An extensive symbol library includes office items such as a pencil and a filing cabinet, tech items such as a mouse and the Wi-Fi icon, representations of sports such as golf and skiing, and wardrobe items including shirts and shoes.
The iPrint&Label app does work with both the Cube Pro and the PT-P710BT, but it only has templates for 24mm and narrower labels. It automatically scales labels to fit the tape, so a label that's 85mm long on 24mm tape comes out as 147mm long on 36mm tape.
Custom labels can easily be created with even more flexibility than Design&Print allows. There's provision for text, photos (from the album or directly from the camera), details from the device's contacts list, barcodes and QR codes, and symbols (a similar but not identical collection to that in Design&Print 2).
Whichever app you use, designing a label isn't difficult, but it is more tedious than might be expected. Every new item is appended to the right side of the label, with its height or font size set to fit the width of the tape. This means you're likely to be in for a lot of resizing and rearranging, but it's worth putting in the effort as you won't want to waste tape.
Two tips: be sure to check that the tape size is correct before starting on a new design, and be careful to avoid accidentally moving an item you've already moved into position.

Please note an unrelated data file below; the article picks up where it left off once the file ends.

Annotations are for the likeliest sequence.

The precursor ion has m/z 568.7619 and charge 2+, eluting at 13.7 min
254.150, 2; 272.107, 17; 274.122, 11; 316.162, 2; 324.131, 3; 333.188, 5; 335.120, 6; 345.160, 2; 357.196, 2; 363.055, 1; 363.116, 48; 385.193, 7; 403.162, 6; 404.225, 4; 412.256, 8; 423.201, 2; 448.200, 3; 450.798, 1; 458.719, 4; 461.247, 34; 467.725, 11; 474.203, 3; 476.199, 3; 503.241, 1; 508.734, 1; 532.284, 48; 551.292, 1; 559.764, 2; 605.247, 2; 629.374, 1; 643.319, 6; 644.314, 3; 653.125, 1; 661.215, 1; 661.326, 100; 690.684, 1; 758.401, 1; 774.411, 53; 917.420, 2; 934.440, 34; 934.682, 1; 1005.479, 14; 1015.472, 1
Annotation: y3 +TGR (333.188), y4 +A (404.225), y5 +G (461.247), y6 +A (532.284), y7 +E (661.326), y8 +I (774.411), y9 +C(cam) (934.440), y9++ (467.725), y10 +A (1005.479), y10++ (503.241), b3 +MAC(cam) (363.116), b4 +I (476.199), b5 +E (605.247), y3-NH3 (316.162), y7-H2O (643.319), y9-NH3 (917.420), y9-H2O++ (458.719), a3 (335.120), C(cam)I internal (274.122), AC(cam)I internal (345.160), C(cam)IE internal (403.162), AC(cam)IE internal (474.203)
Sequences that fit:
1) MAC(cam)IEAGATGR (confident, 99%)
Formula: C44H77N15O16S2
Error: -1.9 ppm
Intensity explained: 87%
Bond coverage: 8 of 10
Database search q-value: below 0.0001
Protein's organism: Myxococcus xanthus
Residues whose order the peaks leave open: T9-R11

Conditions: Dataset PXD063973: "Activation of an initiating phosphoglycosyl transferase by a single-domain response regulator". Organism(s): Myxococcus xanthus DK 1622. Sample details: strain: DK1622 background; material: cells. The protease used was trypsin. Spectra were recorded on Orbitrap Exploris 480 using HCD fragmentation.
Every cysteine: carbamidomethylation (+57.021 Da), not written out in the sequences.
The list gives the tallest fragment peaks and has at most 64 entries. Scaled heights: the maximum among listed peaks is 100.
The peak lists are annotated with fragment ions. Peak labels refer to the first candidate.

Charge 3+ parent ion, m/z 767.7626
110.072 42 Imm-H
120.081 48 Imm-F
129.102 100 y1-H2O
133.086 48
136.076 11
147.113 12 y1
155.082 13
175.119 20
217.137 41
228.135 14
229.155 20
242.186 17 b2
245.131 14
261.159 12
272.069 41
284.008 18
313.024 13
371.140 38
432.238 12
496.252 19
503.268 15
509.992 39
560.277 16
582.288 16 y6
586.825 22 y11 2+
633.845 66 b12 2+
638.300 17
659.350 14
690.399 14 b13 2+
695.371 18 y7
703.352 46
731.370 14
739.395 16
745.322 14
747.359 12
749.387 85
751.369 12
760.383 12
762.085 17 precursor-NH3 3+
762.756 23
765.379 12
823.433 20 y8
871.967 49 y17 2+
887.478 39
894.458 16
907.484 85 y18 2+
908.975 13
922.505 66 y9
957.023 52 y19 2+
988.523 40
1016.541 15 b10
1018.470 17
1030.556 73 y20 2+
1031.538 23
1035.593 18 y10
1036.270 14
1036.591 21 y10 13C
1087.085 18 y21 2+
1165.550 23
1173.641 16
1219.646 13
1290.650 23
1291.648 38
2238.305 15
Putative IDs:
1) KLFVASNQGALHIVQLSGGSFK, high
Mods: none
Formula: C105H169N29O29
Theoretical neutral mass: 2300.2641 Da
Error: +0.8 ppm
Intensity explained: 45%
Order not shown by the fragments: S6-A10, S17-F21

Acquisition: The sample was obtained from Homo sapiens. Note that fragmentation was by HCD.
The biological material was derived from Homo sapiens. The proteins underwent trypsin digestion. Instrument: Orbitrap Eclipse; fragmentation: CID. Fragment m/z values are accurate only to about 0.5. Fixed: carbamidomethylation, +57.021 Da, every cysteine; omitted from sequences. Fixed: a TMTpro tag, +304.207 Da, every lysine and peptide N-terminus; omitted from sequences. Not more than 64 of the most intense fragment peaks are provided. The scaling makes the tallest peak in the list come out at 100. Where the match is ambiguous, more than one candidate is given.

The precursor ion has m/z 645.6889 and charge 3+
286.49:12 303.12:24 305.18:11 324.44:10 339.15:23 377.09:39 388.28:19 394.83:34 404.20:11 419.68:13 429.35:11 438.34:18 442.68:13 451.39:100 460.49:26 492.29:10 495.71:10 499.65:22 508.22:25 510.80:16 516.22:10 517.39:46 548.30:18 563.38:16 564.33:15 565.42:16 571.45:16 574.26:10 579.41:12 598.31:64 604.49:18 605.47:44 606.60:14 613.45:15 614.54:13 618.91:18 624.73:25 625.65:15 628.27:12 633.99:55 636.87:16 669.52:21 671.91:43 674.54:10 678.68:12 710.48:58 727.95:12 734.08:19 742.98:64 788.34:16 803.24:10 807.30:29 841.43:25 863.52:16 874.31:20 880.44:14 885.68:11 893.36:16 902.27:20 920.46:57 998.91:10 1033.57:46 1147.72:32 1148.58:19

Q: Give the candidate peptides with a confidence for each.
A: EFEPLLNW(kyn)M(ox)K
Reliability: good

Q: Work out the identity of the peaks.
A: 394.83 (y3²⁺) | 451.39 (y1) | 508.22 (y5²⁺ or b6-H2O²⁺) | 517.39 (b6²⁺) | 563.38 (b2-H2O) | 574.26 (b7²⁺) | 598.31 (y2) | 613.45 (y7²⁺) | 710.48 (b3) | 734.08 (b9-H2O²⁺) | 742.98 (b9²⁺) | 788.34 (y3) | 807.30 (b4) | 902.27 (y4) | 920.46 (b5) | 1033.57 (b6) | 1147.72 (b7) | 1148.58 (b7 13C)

Whichever method you use, the results are very pleasing, and you might be surprised how good a job the 360dpi Cube Pro does when it comes to printing photographs, despite the limitations of its monochrome mechanism. They aren't picture perfect, but they are certainly good enough to show that a visitor's badge was issued to the person wearing it, for example.
One irritation is that the printer must be re-selected each time it is turned on. Even when the app remembers the last-used device and there are no other compatible printers in range, they do not automatically reconnect.
You need the P-touch Editor application to use the Cube Pro with a computer. Brother's installer for Windows 10 worked successfully for us and allowed connection via USB or Bluetooth.
We ran into a snag on macOS. The Mac installer adds some software to the system, and prompts you to download P-touch Editor from the Mac App Store. That version is required for the Cube Pro, and you must update any non App Store version that may have been installed for an earlier P-touch printer. Old versions do not appear to check for updates.